Individuality is a big deal.
Individuality plus confidence is fantastic.
Individuality plus confidence plus the fantastic styling sense of a thirteen year old kid on homecoming court?
Well, that’s what this story is about.
I’ve seen many a photo of my husband in his homecoming court tuxedo. He’s standing with his brother Buck and his neighbor (who came over to see what all the hub bub was about because two teenage boys were dressed in tuxedo’s) in front of the fireplace in their childhood home.
My husband is beaming with pride.
That evening he would be presented as King of the Freshman court alongside his Queen and two other representatives from each class.
Kings and Queens voted on by their class body.
The most wonderful thing about a thirteen year old King of the Freshman Court is that he hasn’t completely lost his individuality. He hasn’t had his confidence smudged off by harsh words just yet. When his mother gently suggests that he go with a classic black tuxedo, yet loves him enough to let him make his own decision about what to wear (he was adamant), you get something magical.
The magic that is a six-foot three-inch, 170 lb., bleached out water polo haired thirteen year-old in a light grey, double-breasted tuxedo with tails and a black tie and cumber bun standing in every single picture with the most confidence you have ever seen on a thirteen year old.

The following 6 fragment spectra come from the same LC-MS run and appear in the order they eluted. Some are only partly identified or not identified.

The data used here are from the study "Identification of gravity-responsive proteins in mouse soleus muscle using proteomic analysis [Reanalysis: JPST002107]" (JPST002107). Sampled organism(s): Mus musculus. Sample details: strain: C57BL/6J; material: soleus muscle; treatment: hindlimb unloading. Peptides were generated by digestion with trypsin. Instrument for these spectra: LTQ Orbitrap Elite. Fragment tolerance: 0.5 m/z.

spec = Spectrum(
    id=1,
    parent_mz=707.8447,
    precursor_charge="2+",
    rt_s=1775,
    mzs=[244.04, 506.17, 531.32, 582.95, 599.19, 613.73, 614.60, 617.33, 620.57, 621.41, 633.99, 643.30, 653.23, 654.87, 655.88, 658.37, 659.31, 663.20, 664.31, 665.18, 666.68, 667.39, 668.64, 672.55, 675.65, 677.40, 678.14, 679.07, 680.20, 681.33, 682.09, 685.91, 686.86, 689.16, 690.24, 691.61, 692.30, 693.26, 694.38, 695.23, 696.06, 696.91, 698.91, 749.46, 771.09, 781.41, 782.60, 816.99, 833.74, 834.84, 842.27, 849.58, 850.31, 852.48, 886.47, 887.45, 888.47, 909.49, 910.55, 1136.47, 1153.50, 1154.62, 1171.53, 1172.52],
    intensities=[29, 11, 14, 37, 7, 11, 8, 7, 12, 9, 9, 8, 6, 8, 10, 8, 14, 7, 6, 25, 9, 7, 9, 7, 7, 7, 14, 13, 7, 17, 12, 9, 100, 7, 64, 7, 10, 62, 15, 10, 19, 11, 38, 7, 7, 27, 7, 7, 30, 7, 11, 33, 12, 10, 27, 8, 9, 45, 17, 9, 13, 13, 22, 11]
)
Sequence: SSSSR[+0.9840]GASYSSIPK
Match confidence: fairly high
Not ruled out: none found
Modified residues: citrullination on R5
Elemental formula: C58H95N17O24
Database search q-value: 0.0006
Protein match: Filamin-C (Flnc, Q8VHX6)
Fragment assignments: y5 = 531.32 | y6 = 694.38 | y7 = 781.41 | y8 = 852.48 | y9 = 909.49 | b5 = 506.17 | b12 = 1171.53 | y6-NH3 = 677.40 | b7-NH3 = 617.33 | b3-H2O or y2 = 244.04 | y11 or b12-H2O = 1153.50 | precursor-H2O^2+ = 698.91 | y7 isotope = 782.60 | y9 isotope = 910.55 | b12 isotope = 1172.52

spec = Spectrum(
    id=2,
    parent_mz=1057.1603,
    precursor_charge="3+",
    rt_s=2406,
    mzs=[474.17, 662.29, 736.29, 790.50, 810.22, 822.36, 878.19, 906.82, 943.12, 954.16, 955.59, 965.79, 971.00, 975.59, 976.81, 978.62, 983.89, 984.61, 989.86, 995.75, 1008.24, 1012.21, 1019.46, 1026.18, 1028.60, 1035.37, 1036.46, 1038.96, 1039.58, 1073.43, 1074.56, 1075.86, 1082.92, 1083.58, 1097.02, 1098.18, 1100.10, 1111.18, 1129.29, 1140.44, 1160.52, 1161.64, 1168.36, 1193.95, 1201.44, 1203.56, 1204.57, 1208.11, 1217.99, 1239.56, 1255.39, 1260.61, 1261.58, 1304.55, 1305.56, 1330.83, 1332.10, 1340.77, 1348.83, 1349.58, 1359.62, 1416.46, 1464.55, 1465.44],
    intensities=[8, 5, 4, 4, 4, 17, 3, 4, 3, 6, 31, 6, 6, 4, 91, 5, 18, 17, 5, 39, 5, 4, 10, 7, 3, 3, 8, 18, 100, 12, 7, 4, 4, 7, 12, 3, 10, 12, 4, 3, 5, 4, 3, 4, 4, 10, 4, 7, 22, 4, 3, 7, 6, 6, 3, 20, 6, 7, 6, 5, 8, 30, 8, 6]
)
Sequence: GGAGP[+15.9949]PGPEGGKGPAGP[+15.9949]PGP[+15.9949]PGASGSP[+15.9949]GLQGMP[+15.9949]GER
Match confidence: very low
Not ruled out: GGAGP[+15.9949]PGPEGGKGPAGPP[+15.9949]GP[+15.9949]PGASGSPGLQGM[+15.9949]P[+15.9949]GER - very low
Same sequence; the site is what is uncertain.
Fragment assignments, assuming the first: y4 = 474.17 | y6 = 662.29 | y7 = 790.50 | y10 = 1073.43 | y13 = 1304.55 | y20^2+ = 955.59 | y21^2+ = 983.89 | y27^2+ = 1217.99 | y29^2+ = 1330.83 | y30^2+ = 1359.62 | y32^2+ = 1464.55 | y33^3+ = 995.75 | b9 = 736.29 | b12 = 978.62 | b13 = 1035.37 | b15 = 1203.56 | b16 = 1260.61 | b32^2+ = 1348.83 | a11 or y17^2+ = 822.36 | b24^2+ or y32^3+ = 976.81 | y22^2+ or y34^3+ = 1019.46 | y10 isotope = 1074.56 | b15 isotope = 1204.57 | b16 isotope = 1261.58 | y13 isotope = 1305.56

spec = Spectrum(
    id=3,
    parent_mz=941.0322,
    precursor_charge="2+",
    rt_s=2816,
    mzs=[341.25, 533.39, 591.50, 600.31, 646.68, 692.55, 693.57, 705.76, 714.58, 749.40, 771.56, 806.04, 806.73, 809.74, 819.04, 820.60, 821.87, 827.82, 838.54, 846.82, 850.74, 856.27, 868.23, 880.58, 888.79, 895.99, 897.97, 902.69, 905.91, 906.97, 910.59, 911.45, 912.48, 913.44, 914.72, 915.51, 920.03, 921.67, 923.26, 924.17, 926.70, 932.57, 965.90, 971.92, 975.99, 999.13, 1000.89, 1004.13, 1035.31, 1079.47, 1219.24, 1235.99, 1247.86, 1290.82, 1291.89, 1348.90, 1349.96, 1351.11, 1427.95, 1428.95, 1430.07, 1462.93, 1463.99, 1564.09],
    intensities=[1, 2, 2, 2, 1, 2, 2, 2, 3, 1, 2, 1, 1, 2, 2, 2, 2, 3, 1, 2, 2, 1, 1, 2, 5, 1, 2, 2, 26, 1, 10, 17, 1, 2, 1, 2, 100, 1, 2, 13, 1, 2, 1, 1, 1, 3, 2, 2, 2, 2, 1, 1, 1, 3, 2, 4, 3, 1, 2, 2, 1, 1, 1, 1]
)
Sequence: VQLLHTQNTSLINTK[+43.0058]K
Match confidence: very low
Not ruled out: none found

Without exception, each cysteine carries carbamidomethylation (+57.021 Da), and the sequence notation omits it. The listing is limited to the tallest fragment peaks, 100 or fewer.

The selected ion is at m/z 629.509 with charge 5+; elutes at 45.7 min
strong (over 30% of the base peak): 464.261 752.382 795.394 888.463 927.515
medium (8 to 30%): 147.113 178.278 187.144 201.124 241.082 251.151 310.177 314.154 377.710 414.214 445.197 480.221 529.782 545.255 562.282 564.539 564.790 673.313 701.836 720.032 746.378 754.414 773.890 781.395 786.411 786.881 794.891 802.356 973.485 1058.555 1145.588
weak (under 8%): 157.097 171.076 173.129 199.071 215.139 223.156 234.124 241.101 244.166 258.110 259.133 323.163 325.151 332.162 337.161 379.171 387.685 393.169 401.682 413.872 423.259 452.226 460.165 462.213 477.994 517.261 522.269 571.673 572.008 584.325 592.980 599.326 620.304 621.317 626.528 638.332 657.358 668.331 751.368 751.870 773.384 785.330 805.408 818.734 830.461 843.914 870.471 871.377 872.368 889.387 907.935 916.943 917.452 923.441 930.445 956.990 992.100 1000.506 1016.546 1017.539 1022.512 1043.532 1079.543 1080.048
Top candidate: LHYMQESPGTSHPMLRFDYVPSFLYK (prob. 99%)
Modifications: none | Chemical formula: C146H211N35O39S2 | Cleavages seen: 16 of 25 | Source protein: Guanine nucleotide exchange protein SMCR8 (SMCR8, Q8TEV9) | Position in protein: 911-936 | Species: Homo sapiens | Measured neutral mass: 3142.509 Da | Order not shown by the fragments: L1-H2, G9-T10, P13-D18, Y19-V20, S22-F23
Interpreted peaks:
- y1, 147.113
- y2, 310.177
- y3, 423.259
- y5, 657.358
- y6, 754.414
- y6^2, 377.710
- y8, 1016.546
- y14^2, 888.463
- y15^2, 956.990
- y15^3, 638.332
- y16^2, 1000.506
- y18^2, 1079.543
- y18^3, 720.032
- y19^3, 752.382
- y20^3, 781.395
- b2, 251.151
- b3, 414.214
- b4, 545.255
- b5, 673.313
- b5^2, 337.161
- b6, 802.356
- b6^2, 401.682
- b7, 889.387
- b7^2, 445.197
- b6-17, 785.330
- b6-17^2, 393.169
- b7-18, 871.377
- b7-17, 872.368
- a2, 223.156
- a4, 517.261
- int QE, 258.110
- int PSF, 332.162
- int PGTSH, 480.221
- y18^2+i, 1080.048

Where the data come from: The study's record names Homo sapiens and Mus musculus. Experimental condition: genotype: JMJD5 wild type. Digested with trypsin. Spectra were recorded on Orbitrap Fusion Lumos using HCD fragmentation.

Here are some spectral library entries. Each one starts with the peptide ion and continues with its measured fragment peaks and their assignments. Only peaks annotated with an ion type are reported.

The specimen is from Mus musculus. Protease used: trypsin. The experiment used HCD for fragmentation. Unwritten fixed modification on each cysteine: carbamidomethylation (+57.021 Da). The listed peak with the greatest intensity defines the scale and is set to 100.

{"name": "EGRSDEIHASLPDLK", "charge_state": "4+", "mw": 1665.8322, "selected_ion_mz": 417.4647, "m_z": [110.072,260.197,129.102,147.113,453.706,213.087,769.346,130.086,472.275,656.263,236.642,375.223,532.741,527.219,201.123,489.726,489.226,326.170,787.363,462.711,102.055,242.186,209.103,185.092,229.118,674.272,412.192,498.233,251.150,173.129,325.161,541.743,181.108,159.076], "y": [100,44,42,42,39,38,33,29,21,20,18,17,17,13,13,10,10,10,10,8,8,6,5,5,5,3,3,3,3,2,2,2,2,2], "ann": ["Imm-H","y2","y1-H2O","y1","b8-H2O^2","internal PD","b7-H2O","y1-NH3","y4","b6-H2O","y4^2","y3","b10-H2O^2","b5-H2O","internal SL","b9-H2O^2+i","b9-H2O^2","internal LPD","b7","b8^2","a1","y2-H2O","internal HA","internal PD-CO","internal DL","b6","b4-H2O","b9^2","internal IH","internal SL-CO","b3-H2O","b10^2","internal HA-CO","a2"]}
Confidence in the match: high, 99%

He is smiling the biggest smile in that picture and hasn’t a care in the world.
Well, that is until he sees the picture.
The picture of every guy, every guy, in the official homecoming court photo wearing a classic black tuxedo. Only then did he think “Oh. maybe I should have gone with the black one.”
See, I’ve known that story for as long as I’ve known my husband. We all get a good chuckle out of that picture, but tonight when my son declared that he wanted to dress like a certain character from one of his cartoon shows, I was hesitant.
I know enough to allow him to express his individuality but as I cut up one of his t-shirts to make a vest and waited the couple of minutes it took for him to check himself in the mirror, my husband reminded me of something very important.
He said “I love that he has confidence. It’s just like my light grey tux. I knew everyone else was going to be wearing black and even though my mom suggested I wear the same, I wanted to be an individual. I didn’t want to be like everyone else.”
So, I continued to cut the shirt and help my handsome little kid style himself for his day at school. In my heart I know it is the right thing to do, to allow him to be an individual. To be himself.
And I am so proud. Like, so proud it hurts.
So ridiculously proud of his confidence.
So ridiculously proud that he knows who he is.
So ridiculously proud to be his mommy.
So ridiculously honored that God chose me to raise him.
But somewhere in all that pride, I am also scared that he’ll get hurt or feel the sting of someone’s harsh words.
That he will recoil and hang his head in shame.
And I am sure that day will come, but I doubt it will be tomorrow.
Thank goodness for that.
(Sidenote: And then when the movie Dumb and Dumber came out he thought to himself “Ooooh. yeah. wow.” The tuxedo scene – the one where they are trying on tuxedo’s and the guy keeps suggesting “other” tuxedo’s – will always hold a fond spot in our hearts. It’s like they knew…and fine, he went with his friend Ryan Hahn and they went in a limo and they both ditched their dates. Freshman.)